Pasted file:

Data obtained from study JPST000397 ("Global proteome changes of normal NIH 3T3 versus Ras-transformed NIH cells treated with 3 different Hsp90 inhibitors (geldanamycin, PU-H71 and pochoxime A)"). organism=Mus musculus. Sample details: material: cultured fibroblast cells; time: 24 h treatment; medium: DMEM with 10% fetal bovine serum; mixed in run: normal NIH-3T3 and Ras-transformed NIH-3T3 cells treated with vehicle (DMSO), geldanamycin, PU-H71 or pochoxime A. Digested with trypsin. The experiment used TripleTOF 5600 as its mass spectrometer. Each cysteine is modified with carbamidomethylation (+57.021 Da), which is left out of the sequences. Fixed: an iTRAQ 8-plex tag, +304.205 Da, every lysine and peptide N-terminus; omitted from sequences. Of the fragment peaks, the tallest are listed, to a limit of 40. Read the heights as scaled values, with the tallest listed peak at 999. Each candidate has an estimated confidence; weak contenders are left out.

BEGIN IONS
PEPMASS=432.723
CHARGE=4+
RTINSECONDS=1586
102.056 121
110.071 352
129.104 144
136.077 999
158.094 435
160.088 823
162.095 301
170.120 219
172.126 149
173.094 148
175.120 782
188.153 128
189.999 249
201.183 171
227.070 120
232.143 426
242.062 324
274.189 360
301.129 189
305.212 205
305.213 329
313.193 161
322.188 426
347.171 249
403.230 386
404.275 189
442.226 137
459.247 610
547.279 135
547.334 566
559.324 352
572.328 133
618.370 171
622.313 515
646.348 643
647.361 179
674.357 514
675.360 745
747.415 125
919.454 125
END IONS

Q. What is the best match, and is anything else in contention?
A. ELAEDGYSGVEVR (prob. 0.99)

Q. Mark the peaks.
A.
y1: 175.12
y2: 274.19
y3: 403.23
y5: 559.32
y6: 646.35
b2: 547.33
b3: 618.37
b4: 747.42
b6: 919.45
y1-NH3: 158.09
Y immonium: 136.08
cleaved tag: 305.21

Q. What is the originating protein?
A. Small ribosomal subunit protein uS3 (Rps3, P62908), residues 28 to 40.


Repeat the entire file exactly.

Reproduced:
Data obtained from study JPST000397 ("Global proteome changes of normal NIH 3T3 versus Ras-transformed NIH cells treated with 3 different Hsp90 inhibitors (geldanamycin, PU-H71 and pochoxime A)"). organism=Mus musculus. Sample details: material: cultured fibroblast cells; time: 24 h treatment; medium: DMEM with 10% fetal bovine serum; mixed in run: normal NIH-3T3 and Ras-transformed NIH-3T3 cells treated with vehicle (DMSO), geldanamycin, PU-H71 or pochoxime A. Digested with trypsin. The experiment used TripleTOF 5600 as its mass spectrometer. Each cysteine is modified with carbamidomethylation (+57.021 Da), which is left out of the sequences. Fixed: an iTRAQ 8-plex tag, +304.205 Da, every lysine and peptide N-terminus; omitted from sequences. Of the fragment peaks, the tallest are listed, to a limit of 40. Read the heights as scaled values, with the tallest listed peak at 999. Each candidate has an estimated confidence; weak contenders are left out.

BEGIN IONS
PEPMASS=432.723
CHARGE=4+
RTINSECONDS=1586
102.056 121
110.071 352
129.104 144
136.077 999
158.094 435
160.088 823
162.095 301
170.120 219
172.126 149
173.094 148
175.120 782
188.153 128
189.999 249
201.183 171
227.070 120
232.143 426
242.062 324
274.189 360
301.129 189
305.212 205
305.213 329
313.193 161
322.188 426
347.171 249
403.230 386
404.275 189
442.226 137
459.247 610
547.279 135
547.334 566
559.324 352
572.328 133
618.370 171
622.313 515
646.348 643
647.361 179
674.357 514
675.360 745
747.415 125
919.454 125
END IONS

Q. What is the best match, and is anything else in contention?
A. ELAEDGYSGVEVR (prob. 0.99)

Q. Mark the peaks.
A.
y1: 175.12
y2: 274.19
y3: 403.23
y5: 559.32
y6: 646.35
b2: 547.33
b3: 618.37
b4: 747.42
b6: 919.45
y1-NH3: 158.09
Y immonium: 136.08
cleaved tag: 305.21

Q. What is the originating protein?
A. Small ribosomal subunit protein uS3 (Rps3, P62908), residues 28 to 40.